James was a successful dry goods merchant in New York, and when Virginia was invaded, he closed up his affairs and joined Pegram’s Battery of artillery. At Fredericksburg his guns were on the right on the hill above Hamilton’s Crossing, and when Franklin’s grand division tried to turn Jackson’s right, the fourteen guns on the hill were worked effectively in driving the Federals back. In the midst of the action James Ellett was struck by a ragged piece of shell from the enemy’s battery, and his spirit took its flight in the midst of the roar of the action.

Robert, the youngest, was a lieutenant in the Crenshaw Battery, Pegram’s Battalion. He saw much service, especially on the right of the army at Petersburg.

He attracted the attention of Lieutenant-General Hill one dark winter night in snow and hail far down on the Weldon Road. Where time in the movement was important the battery was stalled, but a youthful voice full of energy was heard encouraging the men at the wheels. Nothing could be seen, but soon, under the inspiration of this young officer, the battery moved and the line was not delayed. At Five Forks, when outnumbered, the Confederate “forlorn hope” was charged by Sheridan’s Cavalry followed by infantry. Pegrams guns were fought until they were overrun and Robert Ellett fell dead by the side of his colonel, Colonel Willie Pegram, within the guns, both with many wounds, and “all in front.”

This action at Five Forks is notable as the last action of the Army of Northern Virginia in which there was any hope. Pickett’s Division was the chief infantry force, the same division that crowned the last hope at Gettysburg. Its defeat, at the highest point of the fortunes of the Confederacy, was followed by its defeat at Five Forks. The evacuation of Petersburg soon followed. The shadows lengthened until the black night of Appomattox Courthouse came down. The men were not to blame. It was a “forlorn hope” in both cases, and they did all that men could do.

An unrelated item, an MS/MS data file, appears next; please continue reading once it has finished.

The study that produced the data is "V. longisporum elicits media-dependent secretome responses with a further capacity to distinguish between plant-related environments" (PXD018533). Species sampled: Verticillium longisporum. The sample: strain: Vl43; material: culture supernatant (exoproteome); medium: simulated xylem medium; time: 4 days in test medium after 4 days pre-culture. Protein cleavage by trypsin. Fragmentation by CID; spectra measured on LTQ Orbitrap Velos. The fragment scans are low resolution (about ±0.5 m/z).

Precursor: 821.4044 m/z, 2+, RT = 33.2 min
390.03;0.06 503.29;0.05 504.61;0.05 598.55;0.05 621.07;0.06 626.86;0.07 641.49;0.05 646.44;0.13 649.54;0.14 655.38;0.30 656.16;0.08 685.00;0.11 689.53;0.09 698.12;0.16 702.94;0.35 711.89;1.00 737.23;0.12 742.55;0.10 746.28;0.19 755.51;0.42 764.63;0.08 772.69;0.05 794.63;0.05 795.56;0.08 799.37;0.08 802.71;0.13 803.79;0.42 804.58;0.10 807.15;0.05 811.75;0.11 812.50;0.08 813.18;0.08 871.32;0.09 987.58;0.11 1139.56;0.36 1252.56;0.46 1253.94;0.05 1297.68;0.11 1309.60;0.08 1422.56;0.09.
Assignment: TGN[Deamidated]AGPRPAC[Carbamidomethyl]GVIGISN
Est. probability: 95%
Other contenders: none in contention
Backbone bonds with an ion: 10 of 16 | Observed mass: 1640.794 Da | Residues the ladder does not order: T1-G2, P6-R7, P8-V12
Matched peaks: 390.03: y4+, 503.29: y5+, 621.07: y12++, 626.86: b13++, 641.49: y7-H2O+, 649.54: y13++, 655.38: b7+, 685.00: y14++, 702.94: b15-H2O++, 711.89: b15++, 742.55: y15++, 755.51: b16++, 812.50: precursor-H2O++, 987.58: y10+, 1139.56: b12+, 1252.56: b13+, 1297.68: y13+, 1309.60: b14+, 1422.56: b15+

Thomas Ellett, captain of the Crenshaw Battery, served to the end, a distinguished soldier in many battles.

Of five young men in these two old Adams houses on Church Hill, and under the shadow of old St. John’s Church and within sound of its sweet bell, three died a soldier’s death on the field.

Two endured the horrors of the reconstruction period in their burned city, maintained themselves and those dependent upon them under the adverse condition in the rank to which they were born.

It is said that the true “school of the soldier” is the well-ordered household. Certainly Virginia’s part in the Civil War seems to prove it to be true. These old houses, with waxed floors and spindle-legged mahogany furniture, no pictures except a few family portraits, had family prayers held in them, and the ladies taught the young generation the catechism, the Lord’s Prayer and the ten commandments. Ladies with side curls, held in place with tortoise shell combs, and who did not go out of the house without a shawl around them. While they wore silk, they worked hard. The endless patience it took to educate the stupid African in household duties – all had to obey and to go to church Sunday morning.

It is appropriate that one of the old Adams houses should be pulled down and the other walled up out of sight. All that they represent has passed away. As God made the world for man and in His image, and self-sacrifice is the type of the highest thing in man, it remains to be seen in the future if the present civilization will produce a higher type than the households who last occupied the old Adams houses on Church Hill.